It’s time for ‘The ‘Hangover’ to be over

Forget the Wolfpack. “The Hangover Part III” has evolved into the Zach Galifianakis-Ken Jeong show.

That’s not necessarily a bad thing. The actors were scene stealers in the first two movies, and now co-writer / director Todd Phillips isn’t pretending this is an ensemble comedy.

Even though he deviates from the formula of the last two movies (The “Wolfpack” tries to find a missing friend and piece together the hazy details after a night of debauchery), Justin Bartha once again is the missing Wolfpacker.

This time he’s held hostage by a gangster named Marshall (John Goodman) who wants to force his friends to find Mr. Chow (Jeong), who stole $21 million in gold bars from him. The movie opens with Chow escaping from a Bangkok prison, and the only person he’s had any contact with while in captivity was Alan (Galifianakis). So Alan, Phil (Bradley Cooper) and Stu (Ed Helms) have to track down an international fugitive who has made their lives miserable in two previous adventures.

Cooper, who’s moved on to better things (“The Silver Linings Playbook”), walks through the movie like the contractual obligation it is. Helms, who was one of the best things in the original, has been reduced to the nervous nellie of the group, letting out a shrill cry at each plot twist but that’s about it (however, stay for the credits to see the latest indignity he suffers).

Instead, Phillips puts Galifianakis and Jeong at the center of one outrageous bit after another.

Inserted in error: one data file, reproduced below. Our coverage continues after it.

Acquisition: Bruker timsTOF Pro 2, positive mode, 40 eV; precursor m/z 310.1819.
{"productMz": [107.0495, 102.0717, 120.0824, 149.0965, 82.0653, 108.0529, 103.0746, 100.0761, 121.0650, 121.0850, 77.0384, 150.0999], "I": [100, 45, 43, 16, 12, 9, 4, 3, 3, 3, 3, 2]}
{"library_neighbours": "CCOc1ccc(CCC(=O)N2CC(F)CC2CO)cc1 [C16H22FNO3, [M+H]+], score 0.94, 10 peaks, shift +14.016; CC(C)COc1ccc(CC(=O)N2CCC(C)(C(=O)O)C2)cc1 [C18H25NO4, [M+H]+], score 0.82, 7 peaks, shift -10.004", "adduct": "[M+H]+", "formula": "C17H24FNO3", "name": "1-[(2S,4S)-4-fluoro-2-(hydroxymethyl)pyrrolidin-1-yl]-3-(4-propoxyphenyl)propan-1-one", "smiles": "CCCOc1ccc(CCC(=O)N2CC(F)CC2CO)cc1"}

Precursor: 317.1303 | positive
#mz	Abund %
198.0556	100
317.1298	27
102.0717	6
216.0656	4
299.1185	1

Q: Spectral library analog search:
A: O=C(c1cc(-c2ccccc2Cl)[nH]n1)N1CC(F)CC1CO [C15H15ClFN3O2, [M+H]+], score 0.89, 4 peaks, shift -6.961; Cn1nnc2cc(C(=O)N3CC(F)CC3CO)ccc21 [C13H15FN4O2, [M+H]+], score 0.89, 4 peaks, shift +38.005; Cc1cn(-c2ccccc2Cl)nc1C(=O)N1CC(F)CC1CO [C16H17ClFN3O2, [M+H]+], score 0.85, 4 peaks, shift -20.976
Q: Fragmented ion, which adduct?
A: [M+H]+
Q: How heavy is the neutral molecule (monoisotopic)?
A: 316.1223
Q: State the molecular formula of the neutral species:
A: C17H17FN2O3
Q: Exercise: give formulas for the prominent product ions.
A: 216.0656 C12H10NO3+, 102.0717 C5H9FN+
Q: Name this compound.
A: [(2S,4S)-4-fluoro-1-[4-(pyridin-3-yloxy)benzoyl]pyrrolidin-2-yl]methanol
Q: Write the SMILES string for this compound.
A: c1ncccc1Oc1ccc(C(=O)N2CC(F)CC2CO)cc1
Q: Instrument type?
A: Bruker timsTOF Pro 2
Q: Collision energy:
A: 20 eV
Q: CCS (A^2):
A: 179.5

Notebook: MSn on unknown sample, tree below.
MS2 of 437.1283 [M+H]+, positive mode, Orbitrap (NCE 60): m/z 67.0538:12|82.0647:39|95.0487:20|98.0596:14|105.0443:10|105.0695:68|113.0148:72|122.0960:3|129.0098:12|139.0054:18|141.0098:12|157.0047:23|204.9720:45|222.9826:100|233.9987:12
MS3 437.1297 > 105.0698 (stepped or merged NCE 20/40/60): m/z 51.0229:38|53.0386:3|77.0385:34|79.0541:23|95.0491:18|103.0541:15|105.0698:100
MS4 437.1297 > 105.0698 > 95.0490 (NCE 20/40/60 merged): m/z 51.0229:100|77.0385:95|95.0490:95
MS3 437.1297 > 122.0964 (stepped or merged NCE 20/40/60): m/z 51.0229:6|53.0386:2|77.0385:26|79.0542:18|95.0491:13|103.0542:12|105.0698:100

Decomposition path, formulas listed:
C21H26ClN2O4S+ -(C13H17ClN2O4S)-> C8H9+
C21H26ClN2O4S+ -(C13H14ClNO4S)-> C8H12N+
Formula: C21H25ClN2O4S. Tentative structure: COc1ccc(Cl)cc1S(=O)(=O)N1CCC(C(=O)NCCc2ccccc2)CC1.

Galifianakis continues to hone and refine his portrayal of Alan, who seemed less like a character and more like a collection of odd quirks in the first two movies. Alan essentially has evolved into a 4-year-old trapped in a 42-year-old man’s body. He’s impulsive, moody, easily distracted and incapable of self-censorship. And the clash of watching him interact in a very adult world does produce its share of laughs.

In contrast, Jeong’s Chow is a pure psychopath, a man capable of anything at any time. He thrives on chaos, and Jeong makes him gleefully demented.

Phillips lets those two characters run free in a movie that is darker and more daring than either of the first two films, but it’s also meaner and uglier. One doesn’t have to be a member of PETA to notice the strain of animal cruelty that runs through the “comedy.” In addition to the decapitated giraffe joke spoiled in the commercials, they get attacked by and kill cockfighting roosters. Chow also kills a couple dogs (at least that’s off camera). Then again, the movie is just as cruel to the human animals on camera.

“Part III” definitely is better than the first sequel, which was such a blatant copy of the original that it will be interesting to see if audiences take more of a wait-and-see with this film (Part II nearly doubled the opening weekend gross of the original – $85 million compared to $44 million – but still earned less money overall – $254 million to $277 million).

Late in the movie, Alan tells Chow they can’t hang out anymore because bad things happen and people get hurt.

“I know. It fun,” Chow responds.

At this point, not so much.